Powell Aide Says Armitage, Bolton Clashed

By Glenn Kessler
Washington Post Staff Writer
Tuesday, May 10, 2005

Former deputy secretary of state Richard L. Armitage, who last week appeared to endorse John R. Bolton's nomination as U.N. ambassador, had frequent battles with Bolton over his diplomatic tone, a top aide to former secretary of state Colin L. Powell said in an interview released yesterday by Senate investigators.

Larry Wilkerson, Powell's chief of staff, said Armitage was furious about a provocative speech Bolton gave on North Korea in July 2003, though the State Department noted that Armitage's office had approved it. Armitage also ordered the delay of congressional testimony Bolton planned on Syria's weapons programs at the time, he added.

In an interview Friday with Senate Foreign Relations Committee staff, Wilkerson said he was "somewhat" surprised by Armitage's statement last week about Bolton "because I worked with Rich closely" at the State Department. His testimony adds to a portrait of frequent policy conflicts between the strong-willed Bolton, the undersecretary for arms control, and his bureaucratic rivals in the foreign policy and intelligence fields.

A committee vote on Bolton's nomination is planned for Thursday. Armitage told the Associated Press last week that Bolton is "eminently qualified" and "one of the smartest guys in Washington," adding that he supports "the president's choice."

Meanwhile, Democrats yesterday scaled back their request for additional documents from the State Department, keeping the focus mostly on the Syria speech. The State Department last week had provided documents relating to just five of nine requests, infuriating Democrats, and the two sides have sought to reach an agreement that would ensure a vote on Thursday.

Congressional officials also said it appeared the intelligence committee's chairman and ranking Democrat would receive a briefing today on Bolton's requests to obtain the names of Americans redacted in 10 communication intercepts. Intelligence officials would not confirm that, however.

In another interview released yesterday, Robert L. Hutchings, the former director of the National Intelligence Council, said he fought hard against approving Bolton's original planned testimony on Syria. He said it was "not totally unheard of" for intelligence analysts and policymakers to battle over draft speeches but "this case was perhaps particularly acute."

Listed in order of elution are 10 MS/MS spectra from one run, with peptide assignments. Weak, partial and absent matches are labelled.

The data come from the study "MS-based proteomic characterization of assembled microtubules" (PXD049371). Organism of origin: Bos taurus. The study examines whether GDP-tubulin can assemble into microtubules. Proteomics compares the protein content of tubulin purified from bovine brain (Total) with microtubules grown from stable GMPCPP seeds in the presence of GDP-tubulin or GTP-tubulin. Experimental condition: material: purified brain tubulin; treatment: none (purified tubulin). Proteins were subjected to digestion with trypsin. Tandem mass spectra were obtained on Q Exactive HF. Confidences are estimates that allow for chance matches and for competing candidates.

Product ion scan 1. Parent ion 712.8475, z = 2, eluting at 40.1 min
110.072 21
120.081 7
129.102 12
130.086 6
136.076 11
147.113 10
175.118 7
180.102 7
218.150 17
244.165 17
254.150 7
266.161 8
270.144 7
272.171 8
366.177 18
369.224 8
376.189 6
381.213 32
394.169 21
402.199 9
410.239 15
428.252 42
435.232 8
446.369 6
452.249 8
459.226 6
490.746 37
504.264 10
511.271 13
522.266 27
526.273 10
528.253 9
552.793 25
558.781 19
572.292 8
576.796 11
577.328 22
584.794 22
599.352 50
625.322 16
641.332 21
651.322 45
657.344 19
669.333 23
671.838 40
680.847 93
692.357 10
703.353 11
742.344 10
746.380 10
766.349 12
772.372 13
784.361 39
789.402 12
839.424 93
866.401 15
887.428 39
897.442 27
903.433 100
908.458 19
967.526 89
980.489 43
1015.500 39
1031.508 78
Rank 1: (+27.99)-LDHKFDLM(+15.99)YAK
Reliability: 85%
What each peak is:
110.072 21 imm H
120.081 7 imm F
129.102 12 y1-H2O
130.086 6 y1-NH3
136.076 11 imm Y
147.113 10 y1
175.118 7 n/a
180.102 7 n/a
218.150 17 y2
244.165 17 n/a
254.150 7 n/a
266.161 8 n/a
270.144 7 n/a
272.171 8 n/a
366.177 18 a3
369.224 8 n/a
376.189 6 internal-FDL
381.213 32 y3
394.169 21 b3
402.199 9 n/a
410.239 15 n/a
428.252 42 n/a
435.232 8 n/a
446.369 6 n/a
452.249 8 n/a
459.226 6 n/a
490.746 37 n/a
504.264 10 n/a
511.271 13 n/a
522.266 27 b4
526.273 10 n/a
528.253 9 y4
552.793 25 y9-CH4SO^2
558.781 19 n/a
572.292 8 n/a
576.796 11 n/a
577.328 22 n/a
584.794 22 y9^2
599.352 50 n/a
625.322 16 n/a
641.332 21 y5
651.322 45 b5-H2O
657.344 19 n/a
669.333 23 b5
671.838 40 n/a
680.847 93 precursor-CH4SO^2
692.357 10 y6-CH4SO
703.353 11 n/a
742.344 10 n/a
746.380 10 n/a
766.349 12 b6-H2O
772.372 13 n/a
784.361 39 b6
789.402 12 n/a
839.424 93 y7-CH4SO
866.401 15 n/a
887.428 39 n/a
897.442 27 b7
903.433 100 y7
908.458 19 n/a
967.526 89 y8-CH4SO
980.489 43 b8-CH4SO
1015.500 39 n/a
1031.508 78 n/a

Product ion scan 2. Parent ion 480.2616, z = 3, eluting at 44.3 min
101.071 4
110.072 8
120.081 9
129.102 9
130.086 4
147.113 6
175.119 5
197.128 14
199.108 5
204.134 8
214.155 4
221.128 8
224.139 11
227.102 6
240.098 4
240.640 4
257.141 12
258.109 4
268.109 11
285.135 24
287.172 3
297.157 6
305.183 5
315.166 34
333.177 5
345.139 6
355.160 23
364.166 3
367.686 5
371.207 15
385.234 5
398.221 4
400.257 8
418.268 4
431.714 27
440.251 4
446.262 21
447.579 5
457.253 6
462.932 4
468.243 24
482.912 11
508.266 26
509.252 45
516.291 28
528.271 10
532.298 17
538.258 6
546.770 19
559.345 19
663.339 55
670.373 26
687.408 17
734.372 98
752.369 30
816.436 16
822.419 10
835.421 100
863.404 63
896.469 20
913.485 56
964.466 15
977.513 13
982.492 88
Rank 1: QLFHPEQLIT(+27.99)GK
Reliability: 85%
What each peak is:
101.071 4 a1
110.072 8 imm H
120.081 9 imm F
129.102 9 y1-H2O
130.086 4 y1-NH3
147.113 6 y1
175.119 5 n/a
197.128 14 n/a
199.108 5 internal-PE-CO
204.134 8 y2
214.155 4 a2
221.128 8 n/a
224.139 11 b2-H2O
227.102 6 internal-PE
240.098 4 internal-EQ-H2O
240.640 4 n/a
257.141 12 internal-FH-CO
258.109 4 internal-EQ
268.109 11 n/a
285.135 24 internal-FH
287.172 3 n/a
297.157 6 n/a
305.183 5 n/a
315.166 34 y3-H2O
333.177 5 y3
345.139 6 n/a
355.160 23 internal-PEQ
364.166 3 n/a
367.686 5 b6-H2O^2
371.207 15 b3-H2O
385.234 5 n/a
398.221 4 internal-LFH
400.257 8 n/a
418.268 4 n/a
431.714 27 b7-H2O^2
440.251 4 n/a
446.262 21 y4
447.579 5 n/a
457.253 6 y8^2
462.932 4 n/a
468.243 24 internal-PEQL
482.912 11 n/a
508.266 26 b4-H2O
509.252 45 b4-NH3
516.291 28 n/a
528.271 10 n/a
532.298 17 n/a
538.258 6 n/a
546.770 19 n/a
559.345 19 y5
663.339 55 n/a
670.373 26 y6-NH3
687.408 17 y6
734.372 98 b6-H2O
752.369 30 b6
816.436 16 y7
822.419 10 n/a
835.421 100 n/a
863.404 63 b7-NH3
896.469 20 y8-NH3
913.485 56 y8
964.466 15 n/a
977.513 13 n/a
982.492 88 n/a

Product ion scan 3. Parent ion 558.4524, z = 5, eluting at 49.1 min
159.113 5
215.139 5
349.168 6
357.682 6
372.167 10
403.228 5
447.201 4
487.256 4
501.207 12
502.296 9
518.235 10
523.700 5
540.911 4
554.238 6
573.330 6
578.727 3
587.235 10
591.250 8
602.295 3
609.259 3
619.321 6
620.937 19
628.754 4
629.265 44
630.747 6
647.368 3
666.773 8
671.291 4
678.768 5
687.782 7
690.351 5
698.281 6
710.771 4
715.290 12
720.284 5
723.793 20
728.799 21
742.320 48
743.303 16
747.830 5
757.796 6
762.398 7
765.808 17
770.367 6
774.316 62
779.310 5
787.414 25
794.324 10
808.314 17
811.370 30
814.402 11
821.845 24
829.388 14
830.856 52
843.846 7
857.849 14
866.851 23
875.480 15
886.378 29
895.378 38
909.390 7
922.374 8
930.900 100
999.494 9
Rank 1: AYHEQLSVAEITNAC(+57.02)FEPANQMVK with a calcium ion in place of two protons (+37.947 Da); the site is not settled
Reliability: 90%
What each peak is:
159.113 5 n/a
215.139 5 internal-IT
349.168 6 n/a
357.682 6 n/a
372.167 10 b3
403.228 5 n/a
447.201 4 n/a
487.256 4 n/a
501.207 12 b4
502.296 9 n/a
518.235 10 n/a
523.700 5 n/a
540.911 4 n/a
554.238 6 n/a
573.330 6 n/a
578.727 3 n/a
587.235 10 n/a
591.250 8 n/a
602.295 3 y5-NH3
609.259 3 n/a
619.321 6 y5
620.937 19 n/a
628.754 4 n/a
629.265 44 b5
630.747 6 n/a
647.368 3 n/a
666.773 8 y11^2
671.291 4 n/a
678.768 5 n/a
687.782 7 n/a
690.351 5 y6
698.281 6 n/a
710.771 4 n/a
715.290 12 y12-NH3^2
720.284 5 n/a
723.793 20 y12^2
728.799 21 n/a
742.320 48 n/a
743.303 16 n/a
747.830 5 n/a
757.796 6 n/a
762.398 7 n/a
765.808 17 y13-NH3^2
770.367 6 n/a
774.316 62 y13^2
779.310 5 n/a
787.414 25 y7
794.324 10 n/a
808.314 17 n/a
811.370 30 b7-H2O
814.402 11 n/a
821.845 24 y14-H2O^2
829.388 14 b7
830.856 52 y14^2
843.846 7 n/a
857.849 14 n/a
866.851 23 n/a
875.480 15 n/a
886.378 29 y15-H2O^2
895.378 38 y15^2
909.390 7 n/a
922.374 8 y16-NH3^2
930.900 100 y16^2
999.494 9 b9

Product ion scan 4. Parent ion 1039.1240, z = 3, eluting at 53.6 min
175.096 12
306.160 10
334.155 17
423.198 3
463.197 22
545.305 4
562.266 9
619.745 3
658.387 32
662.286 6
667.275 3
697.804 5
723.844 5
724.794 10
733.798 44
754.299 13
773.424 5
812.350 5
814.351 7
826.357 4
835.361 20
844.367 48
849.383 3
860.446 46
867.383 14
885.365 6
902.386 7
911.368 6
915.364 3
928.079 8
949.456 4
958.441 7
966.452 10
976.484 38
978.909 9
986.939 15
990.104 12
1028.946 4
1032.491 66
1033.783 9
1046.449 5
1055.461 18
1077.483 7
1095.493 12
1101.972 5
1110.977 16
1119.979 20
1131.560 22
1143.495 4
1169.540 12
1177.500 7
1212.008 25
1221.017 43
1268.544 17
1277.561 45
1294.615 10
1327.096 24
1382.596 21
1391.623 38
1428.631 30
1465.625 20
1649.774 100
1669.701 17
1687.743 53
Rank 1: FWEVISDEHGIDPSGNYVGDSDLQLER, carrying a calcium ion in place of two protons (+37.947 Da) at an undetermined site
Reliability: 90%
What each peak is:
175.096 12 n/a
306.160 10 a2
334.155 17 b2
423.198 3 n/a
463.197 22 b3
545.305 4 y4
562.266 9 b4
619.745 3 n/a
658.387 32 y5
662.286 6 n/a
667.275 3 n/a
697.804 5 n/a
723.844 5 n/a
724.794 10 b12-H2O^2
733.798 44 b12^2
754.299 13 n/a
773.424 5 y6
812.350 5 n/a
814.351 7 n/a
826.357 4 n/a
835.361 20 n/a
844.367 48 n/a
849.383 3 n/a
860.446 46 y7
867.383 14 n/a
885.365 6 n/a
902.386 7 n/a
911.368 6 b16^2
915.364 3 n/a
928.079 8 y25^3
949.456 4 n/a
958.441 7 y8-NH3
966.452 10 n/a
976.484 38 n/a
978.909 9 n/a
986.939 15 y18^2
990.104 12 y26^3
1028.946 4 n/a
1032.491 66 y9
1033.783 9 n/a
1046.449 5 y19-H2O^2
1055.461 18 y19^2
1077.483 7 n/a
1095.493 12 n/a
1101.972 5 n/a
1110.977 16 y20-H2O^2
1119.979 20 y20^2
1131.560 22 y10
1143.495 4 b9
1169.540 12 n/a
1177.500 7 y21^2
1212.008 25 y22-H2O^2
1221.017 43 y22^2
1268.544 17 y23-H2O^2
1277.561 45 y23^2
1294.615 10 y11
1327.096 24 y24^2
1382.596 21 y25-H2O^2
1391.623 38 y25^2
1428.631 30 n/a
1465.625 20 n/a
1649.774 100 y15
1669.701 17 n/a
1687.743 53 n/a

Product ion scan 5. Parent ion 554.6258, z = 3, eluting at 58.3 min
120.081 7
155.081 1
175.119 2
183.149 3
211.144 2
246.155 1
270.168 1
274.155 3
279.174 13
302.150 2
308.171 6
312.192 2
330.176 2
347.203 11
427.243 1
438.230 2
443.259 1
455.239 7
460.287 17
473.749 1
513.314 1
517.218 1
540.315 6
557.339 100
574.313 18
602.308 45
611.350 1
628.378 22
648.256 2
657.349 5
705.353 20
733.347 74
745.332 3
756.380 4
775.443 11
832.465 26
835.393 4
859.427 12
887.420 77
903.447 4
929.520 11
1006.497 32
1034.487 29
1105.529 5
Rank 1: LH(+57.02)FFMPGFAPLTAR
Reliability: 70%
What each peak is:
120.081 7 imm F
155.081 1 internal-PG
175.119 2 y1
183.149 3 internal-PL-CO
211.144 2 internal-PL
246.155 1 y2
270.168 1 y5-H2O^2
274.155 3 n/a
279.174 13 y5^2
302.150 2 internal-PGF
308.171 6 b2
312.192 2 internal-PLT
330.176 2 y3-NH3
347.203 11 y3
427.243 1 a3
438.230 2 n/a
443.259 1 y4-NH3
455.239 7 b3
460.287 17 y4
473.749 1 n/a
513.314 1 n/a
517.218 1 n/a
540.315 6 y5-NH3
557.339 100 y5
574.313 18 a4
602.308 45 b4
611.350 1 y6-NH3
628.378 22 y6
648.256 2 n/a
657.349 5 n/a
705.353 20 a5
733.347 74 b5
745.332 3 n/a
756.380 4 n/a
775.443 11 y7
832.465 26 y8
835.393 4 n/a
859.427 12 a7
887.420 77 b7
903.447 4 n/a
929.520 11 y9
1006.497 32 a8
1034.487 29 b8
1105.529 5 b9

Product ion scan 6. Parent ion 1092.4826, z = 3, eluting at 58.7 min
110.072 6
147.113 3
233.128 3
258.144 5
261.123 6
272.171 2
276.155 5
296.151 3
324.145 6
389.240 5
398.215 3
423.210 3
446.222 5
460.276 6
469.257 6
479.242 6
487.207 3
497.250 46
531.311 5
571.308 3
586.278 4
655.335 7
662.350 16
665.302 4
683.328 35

Bolton "took isolated facts and made much more of them to build a case than I thought the intelligence warranted," Hutchings said. "It was a sort of cherry-picking of little factoids and little isolated bits that were drawn out to present the starkest-possible case."

Hutchings said that intelligence officials fully approved Bolton's final speech but added that such battles create "a climate of intimidation and a culture of conformity that is damaging."

Wilkerson said Armitage delayed the Syria testimony because of its content and its timing in July 2003, coming after the invasion of Iraq. "The deputy secretary intervened and would not allow the testimony to take place," he said. The testimony was eventually given in September.

Wilkerson said the North Korea speech, in which Bolton referred to leader Kim Jong Il by name more than 40 times, made Armitage "very mad." He said, "Rich was very angry -- that's to put it mildly" with Assistant Secretary James Kelly because Kelly approved the speech "in a moment of, shall we say, fatigue."

Bolton made the speech just as six-nation disarmament talks were being arranged, and the North Korean government reacted with fury and denounced Bolton. Pyongyang reacted similarly when President Bush in a news conference used similar language about Kim, who is regarded as a near deity in North Korea.

A State Department official, authorized to comment on Wilkerson's testimony, said Armitage's special assistant sent an e-mail approving of Bolton's address as a "good speech" before it was delivered.

Wilkerson said that after the North Korea speech, Armitage decided that either he or Wilkerson needed to personally approve any of Bolton's future public statements.

Wilkerson said, "There was friction off and on, tension off and on, between every bureau in the State Department." For example, he said the East Asian bureau "didn't like the fact that John sanctioned China 62 times in four years" for weapons proliferation, as the administration was enlisting China to help on North Korea.

Armitage was the decision-maker for 40 of those cases, the State Department official said, adding that it was "flatly incorrect" to suggest Bolton could sanction China on his own.

"I'm not a fan of sanctions, period," Wilkerson said. He said he also objected to Bolton's push to win bilateral agreements, known as Article 98 agreements, from countries exempting U.S. military personnel from the International Criminal Court.

"When people ignore diplomacy . . . in order to push their pet rocks in other areas, it bothers me," Wilkerson said, adding that he used to wonder how much damage was being done to the country's international relations whenever Bolton announced another agreement.

Wilkerson said he disapproved of Bolton's role in seeking the reassignment of an intelligence officer, but added: "There were a number of analysts at the CIA I would love to have relieved."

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